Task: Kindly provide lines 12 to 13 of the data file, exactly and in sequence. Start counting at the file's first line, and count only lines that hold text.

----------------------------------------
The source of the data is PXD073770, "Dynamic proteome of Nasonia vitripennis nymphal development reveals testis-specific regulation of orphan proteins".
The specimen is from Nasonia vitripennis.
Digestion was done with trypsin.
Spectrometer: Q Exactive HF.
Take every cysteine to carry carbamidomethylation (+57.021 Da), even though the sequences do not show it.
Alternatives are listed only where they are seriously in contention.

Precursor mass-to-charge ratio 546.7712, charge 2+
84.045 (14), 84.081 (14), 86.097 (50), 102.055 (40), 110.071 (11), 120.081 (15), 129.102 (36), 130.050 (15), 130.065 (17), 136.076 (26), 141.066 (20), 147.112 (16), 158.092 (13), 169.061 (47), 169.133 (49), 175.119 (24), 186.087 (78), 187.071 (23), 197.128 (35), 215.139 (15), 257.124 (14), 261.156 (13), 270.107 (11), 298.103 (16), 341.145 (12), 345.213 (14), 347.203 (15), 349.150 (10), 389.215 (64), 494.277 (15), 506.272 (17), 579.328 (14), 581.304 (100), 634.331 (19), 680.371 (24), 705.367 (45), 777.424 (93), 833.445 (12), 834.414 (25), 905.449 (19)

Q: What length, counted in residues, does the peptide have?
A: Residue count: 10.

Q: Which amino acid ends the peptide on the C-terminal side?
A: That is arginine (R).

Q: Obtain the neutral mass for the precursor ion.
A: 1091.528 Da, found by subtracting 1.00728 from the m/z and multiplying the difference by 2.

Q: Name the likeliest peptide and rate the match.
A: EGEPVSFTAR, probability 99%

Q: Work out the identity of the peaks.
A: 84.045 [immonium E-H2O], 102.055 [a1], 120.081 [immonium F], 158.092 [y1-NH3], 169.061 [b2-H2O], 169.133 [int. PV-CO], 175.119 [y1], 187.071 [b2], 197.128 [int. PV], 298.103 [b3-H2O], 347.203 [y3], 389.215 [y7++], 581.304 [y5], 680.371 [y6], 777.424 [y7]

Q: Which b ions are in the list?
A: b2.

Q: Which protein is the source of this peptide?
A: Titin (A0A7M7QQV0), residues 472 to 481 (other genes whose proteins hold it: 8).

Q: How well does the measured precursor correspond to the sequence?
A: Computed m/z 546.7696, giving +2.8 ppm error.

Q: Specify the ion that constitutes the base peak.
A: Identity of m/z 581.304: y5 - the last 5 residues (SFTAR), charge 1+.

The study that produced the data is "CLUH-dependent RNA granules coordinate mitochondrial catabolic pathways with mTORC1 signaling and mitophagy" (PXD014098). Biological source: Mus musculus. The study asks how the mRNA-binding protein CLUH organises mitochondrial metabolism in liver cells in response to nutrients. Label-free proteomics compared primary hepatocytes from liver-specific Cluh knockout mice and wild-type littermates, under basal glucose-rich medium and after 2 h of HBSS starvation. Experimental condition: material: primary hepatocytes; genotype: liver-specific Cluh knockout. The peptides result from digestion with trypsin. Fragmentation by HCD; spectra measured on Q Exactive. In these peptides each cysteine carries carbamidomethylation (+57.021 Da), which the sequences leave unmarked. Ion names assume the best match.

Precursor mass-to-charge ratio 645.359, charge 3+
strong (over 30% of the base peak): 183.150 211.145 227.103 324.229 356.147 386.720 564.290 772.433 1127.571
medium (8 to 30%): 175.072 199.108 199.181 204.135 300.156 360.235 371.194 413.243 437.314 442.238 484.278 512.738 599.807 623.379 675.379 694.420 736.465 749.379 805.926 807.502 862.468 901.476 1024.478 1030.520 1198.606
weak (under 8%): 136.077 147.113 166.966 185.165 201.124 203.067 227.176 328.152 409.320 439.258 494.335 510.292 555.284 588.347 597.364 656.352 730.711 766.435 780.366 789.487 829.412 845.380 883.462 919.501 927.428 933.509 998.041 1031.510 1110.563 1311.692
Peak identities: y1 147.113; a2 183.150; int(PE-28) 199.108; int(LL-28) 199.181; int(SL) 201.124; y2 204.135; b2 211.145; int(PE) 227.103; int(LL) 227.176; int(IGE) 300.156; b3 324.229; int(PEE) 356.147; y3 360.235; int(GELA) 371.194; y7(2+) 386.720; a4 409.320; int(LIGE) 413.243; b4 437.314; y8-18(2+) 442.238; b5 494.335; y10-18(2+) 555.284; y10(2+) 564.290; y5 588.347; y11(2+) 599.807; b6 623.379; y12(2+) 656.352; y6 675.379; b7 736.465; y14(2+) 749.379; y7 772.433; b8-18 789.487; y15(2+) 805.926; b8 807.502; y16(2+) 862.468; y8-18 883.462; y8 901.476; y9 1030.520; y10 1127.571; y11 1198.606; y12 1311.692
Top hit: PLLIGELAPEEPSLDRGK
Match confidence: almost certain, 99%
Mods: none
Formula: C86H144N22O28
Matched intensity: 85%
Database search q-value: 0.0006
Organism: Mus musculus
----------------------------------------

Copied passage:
A: That is arginine (R).

Q: Obtain the neutral mass for the precursor ion.